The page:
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The Chimpanzees of the Budongo ForestEcology, Behaviour and Conservation$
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Vernon Reynolds

Print publication date: 2005

Print ISBN-13: 9780198515463

Published to Oxford Scholarship Online: September 2007

DOI: 10.1093/acprof:oso/9780198515463.001.0001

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Social organization

Social organization

Chapter:
(p.85) 5. Social organization
Source:
The Chimpanzees of the Budongo Forest
Author(s):

Vernon Reynolds

Publisher:
Oxford University Press
DOI:10.1093/acprof:oso/9780198515463.003.0006

The Sonso community numbers 62 individuals. Like all chimpanzee communities so far described, it has a fission-fusion social organization. Parties form at feeding sites, or for social interaction, or when travelling. The mean size of these parties is five when scan sampled, or seven when counted over the whole life of the party. Parties can be as large as 31, if for example feeding on a ripe fig tree. Party composition changes, on average, once every 19 minutes as individuals arrive or leave. This chapter analyzes party composition, the effect of oestrous females on party size, nesting parties, and the relationship between party size and the abundance and distribution of food. Many (but not all) females emigrate from their natal community at adolescence, but males do not, remaining in their natal community throughout their lives and defending their range from encroachment by the males of neighbouring communities.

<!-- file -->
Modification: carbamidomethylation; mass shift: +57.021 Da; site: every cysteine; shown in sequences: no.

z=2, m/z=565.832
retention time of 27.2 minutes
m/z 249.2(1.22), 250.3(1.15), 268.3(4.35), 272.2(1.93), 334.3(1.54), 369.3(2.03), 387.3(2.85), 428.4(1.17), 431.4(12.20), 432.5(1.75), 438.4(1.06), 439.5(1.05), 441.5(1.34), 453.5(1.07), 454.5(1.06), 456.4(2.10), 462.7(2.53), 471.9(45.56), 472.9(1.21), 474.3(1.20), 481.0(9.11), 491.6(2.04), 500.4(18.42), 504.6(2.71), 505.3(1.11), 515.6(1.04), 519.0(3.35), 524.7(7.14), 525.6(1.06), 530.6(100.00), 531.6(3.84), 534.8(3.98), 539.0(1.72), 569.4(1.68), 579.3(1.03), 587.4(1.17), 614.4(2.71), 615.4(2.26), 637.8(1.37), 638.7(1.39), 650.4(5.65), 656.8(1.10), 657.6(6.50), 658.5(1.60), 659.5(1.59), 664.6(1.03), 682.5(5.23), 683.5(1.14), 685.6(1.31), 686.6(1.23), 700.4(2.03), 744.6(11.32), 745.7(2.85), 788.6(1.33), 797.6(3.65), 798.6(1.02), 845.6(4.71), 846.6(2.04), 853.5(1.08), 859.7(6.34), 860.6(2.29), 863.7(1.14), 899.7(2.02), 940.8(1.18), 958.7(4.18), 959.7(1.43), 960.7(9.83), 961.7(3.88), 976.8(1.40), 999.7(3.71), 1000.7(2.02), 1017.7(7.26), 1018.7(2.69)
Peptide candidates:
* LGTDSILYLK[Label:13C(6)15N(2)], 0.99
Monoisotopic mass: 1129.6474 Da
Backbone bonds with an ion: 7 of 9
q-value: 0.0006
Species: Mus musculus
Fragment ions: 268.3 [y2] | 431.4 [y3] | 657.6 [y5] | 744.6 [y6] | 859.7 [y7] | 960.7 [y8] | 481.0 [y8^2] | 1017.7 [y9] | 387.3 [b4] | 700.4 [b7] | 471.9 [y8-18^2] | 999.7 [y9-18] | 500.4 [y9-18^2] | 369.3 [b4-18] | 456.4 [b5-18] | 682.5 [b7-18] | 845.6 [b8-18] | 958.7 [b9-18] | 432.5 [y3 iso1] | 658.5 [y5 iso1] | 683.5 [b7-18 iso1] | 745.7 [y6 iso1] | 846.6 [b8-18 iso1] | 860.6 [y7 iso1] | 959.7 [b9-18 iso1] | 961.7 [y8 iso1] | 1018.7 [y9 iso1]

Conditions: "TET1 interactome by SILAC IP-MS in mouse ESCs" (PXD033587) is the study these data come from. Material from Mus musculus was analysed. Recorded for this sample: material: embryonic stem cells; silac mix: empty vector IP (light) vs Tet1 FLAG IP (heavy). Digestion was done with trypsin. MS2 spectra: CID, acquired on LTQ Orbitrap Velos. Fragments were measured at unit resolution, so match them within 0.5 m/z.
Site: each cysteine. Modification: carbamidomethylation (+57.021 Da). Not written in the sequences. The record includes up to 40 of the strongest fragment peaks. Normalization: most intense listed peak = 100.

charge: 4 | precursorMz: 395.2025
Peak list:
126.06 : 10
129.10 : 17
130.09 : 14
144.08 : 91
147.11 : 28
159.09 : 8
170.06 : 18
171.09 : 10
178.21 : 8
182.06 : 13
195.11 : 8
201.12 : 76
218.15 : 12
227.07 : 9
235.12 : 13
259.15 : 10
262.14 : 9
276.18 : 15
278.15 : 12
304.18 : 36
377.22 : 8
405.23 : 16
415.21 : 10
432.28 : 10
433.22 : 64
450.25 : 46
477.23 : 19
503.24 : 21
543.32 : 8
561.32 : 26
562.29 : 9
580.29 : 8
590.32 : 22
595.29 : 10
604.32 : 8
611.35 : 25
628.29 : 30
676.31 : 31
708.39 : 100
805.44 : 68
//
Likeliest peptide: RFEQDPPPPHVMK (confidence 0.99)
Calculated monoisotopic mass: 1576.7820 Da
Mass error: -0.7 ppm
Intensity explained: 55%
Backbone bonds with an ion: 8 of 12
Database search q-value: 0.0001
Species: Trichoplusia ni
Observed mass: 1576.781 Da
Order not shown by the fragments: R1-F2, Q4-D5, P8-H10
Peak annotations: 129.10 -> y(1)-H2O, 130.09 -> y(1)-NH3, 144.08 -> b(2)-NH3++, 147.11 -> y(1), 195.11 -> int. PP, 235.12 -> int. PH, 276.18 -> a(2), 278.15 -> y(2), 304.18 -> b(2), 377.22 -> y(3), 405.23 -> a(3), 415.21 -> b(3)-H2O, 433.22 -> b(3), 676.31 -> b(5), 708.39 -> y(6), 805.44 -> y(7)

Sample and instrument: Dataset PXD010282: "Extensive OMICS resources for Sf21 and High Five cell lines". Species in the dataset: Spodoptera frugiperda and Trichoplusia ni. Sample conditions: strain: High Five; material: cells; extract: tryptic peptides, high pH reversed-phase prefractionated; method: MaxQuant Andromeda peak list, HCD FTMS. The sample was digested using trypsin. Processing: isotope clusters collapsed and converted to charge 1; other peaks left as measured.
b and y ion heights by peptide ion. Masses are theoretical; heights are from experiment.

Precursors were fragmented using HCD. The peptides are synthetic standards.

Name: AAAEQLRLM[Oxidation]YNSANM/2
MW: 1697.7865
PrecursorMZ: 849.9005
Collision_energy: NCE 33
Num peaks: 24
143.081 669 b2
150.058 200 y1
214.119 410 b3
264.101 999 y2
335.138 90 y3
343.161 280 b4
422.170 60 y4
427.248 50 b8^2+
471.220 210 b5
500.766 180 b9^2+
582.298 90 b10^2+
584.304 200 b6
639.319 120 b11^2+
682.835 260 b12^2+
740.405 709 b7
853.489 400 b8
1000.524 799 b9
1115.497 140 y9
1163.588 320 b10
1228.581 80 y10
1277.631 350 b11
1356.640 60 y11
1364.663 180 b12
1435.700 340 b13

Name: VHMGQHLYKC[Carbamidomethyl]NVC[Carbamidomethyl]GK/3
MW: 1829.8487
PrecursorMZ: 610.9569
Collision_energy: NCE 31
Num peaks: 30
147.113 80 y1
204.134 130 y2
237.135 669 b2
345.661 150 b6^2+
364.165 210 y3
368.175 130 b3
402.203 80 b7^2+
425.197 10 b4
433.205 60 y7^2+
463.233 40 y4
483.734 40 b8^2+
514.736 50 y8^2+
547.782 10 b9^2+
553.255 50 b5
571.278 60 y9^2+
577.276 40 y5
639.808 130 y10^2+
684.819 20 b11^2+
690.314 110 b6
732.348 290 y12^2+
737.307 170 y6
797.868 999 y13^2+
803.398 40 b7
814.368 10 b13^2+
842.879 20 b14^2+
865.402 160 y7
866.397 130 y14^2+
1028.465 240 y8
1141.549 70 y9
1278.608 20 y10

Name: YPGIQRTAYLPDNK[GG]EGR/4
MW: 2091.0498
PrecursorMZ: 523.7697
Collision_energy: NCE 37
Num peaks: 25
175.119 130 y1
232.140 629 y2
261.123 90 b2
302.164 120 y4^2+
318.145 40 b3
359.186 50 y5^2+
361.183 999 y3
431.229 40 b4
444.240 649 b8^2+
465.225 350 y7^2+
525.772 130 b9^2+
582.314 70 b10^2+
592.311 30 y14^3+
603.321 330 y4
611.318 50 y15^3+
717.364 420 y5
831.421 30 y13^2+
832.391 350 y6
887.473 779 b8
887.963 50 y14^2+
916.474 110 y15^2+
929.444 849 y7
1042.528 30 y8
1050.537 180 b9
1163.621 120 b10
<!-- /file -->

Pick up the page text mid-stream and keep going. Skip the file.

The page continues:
Keywords:   fission-fusion, society, community, party, oestrous, food, emigration, male, female, defence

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